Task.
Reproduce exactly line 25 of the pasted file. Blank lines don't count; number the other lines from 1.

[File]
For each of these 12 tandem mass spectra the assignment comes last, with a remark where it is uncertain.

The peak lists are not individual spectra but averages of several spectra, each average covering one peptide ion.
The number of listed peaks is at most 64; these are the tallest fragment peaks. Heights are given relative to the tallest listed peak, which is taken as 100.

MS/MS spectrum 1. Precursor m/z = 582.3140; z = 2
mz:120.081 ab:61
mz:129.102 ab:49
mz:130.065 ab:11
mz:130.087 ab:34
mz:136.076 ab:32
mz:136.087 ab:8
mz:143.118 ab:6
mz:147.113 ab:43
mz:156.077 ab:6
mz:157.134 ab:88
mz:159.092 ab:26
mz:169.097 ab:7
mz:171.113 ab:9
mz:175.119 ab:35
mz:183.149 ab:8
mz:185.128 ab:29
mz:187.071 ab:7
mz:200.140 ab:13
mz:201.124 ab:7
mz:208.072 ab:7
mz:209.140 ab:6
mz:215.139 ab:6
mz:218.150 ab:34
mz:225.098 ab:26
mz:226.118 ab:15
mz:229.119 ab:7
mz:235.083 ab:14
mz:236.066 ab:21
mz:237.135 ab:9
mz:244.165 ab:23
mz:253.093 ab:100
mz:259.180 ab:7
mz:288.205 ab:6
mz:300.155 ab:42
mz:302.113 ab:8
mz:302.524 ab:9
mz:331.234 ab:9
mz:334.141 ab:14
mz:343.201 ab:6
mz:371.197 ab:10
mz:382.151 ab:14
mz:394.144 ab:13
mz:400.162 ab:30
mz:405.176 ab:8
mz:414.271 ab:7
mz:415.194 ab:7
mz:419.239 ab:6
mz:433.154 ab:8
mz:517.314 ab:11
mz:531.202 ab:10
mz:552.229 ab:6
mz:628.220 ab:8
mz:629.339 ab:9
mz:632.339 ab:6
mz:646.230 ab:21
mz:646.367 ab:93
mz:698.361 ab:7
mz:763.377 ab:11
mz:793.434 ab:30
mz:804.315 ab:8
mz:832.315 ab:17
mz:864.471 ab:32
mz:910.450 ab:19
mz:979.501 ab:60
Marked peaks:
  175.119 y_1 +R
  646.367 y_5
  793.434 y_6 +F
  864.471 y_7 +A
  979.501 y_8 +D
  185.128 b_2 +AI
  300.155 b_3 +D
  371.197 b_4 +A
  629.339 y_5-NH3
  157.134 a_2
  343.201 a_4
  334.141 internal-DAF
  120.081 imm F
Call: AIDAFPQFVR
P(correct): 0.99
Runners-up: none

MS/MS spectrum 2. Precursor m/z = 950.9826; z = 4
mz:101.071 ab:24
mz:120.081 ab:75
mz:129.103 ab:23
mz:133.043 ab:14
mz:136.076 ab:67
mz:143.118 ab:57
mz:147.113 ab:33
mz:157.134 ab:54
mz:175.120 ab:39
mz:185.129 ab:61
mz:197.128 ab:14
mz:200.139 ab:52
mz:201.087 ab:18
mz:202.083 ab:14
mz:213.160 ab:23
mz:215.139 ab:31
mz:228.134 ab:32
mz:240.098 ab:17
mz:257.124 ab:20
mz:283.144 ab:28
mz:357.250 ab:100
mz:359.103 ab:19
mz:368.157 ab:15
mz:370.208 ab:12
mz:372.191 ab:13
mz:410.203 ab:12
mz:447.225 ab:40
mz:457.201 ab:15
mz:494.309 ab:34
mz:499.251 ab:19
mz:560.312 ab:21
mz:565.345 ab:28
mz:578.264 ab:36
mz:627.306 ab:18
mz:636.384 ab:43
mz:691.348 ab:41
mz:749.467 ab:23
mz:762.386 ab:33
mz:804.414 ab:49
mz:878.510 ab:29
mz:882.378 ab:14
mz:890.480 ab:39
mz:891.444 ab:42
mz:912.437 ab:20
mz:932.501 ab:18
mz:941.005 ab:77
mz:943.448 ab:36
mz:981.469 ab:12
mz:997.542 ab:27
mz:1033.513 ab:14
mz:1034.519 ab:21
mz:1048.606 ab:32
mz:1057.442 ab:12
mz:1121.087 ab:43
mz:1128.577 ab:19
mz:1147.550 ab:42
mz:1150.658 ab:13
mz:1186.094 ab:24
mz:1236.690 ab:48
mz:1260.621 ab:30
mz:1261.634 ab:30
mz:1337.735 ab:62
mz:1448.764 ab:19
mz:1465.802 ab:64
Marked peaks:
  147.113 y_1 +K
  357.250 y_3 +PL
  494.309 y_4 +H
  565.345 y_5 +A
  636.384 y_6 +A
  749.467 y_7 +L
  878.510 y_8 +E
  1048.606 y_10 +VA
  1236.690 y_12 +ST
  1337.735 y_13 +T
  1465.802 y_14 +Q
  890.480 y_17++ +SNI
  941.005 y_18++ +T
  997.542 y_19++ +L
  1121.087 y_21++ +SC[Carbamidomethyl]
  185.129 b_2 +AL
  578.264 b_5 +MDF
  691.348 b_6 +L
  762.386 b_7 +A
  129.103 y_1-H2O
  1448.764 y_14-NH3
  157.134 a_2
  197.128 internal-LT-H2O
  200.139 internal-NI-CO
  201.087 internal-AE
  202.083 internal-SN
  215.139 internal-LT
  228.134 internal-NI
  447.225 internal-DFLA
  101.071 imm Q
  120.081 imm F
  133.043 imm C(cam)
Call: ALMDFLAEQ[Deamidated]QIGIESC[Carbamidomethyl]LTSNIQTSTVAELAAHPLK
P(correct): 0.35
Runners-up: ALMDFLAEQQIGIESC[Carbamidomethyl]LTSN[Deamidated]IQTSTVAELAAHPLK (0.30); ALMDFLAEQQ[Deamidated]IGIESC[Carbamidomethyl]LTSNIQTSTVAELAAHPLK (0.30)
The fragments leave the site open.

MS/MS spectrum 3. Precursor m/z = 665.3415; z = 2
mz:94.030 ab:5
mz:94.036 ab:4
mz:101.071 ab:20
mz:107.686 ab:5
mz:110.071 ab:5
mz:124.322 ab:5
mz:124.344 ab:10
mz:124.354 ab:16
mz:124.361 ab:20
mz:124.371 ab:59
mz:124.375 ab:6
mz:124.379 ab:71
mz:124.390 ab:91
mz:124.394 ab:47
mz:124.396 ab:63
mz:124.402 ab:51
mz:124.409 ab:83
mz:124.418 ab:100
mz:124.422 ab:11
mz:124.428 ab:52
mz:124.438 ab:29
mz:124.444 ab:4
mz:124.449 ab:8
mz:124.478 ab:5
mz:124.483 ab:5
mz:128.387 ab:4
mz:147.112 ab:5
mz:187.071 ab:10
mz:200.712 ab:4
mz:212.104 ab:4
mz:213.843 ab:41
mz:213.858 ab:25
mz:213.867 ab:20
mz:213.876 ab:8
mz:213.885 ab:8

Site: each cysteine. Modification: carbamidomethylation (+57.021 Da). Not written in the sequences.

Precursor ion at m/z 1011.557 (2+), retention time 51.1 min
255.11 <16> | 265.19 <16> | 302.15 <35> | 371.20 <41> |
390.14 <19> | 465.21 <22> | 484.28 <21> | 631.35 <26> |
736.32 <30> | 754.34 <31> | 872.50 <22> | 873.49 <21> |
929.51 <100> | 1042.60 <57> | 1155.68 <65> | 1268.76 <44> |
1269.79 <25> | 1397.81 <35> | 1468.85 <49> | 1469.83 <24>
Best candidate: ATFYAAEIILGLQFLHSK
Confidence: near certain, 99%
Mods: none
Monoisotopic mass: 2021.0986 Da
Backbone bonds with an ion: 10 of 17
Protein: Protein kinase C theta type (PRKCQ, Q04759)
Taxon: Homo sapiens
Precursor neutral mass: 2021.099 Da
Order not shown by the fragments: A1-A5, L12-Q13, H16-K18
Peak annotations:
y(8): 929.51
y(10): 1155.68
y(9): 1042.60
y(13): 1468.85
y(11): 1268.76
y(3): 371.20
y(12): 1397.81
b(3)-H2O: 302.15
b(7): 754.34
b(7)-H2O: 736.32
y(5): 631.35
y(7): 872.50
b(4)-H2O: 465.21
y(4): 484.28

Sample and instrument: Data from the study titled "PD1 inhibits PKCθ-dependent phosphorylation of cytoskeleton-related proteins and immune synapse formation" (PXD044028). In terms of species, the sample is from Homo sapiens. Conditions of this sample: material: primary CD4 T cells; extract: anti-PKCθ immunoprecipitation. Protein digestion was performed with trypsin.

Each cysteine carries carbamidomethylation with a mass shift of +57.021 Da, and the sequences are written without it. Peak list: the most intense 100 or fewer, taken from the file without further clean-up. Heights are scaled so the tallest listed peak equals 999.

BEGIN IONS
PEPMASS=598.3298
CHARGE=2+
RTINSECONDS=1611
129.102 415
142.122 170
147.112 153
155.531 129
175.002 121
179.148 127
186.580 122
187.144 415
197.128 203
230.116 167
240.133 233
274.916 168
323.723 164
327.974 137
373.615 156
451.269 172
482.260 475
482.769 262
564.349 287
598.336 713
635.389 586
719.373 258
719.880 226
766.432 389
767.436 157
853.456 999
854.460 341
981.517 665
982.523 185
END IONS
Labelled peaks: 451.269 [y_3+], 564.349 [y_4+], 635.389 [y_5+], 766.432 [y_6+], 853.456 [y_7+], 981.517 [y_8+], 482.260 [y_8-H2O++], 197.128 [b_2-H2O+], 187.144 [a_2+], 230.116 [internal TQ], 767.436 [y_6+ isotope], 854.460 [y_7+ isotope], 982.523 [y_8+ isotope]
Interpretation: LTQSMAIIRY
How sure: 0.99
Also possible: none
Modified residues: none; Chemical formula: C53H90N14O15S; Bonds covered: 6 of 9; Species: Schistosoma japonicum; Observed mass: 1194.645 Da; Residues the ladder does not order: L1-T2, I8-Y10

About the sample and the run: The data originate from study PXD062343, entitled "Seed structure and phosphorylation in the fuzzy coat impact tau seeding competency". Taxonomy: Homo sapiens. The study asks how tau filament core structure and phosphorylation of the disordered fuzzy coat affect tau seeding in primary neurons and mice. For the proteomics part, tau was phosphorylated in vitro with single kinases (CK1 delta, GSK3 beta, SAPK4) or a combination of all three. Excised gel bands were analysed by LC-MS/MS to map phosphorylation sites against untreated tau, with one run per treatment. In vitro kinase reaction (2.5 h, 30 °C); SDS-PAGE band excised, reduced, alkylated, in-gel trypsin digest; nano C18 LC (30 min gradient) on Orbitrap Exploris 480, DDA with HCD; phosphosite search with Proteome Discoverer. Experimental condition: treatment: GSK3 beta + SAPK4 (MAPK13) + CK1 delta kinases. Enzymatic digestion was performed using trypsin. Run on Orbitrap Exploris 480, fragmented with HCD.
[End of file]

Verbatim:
mz:209.140 ab:6